Demanding that a prison inmate continues to make child support payments when he or she has no way to earn an income might not make sense. The child support payments could add up over the months and years to become an insurmountable debt barrier to the inmate's reintegration back into society after confinement.
In answer to this dilemma, the Louisiana House passed a new piece of legislation in May. If it passes the Senate and becomes law, the proposed rule intends to help inmates reintegrate without financial debt burdens. Proponents believe that it would prevent many inmates from falling intp a life of financial struggles which could lead to crime after prison. It may also help inmates feel a sense of fair treatment by society, so that they are not immediately at odds with it when they're released.
The bill, however, is not without controversy. Many opponents of the legislation say that lawmakers are honoring the financial interests of criminals rather than the interests of innocent children who will suffer without financial support as a result of the legislation. The opponents seem to make valid points. One politician stated that the legislation is saying that children are not the community's priority.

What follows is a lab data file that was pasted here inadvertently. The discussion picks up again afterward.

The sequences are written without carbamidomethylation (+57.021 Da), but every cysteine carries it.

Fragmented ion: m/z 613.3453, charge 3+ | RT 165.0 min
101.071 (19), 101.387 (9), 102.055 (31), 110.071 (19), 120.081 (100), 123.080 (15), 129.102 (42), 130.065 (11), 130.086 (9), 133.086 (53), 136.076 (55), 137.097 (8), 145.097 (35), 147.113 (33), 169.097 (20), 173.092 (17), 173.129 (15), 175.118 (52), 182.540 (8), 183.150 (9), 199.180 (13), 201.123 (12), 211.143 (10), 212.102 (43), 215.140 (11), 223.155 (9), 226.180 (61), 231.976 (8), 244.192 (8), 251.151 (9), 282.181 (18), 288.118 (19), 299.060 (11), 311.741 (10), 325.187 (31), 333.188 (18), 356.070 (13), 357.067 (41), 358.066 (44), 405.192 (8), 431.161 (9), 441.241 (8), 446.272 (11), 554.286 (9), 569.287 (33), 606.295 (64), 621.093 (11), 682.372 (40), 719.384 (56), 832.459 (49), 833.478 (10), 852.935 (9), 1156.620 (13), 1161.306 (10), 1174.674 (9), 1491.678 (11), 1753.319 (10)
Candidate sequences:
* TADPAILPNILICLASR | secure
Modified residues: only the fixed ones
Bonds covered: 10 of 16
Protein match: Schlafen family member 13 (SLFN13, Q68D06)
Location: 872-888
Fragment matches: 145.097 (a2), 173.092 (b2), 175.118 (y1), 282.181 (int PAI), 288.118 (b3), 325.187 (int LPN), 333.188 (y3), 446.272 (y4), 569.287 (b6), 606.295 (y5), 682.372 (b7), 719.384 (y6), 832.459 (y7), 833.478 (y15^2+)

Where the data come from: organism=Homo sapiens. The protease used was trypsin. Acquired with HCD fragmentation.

The legislation could serve to deprive many single parents -- who struggling to raise their children alone -- of the vital financial support that child support offers. Also, it's important to note that the new law has not passed the Senate yet, and it has not been signed by our governor.
Have new laws affected your right to receive child support payments? Is your ex failing to meet his or her court-ordered child support obligations? A Louisiana family law attorney can advise you of your legal rights and options under the current laws.
Source: theadvocate.com, "Bill to suspend child support for inmates clears House in another victory for prison reform proponents," Rebekah Allen, June 01, 2017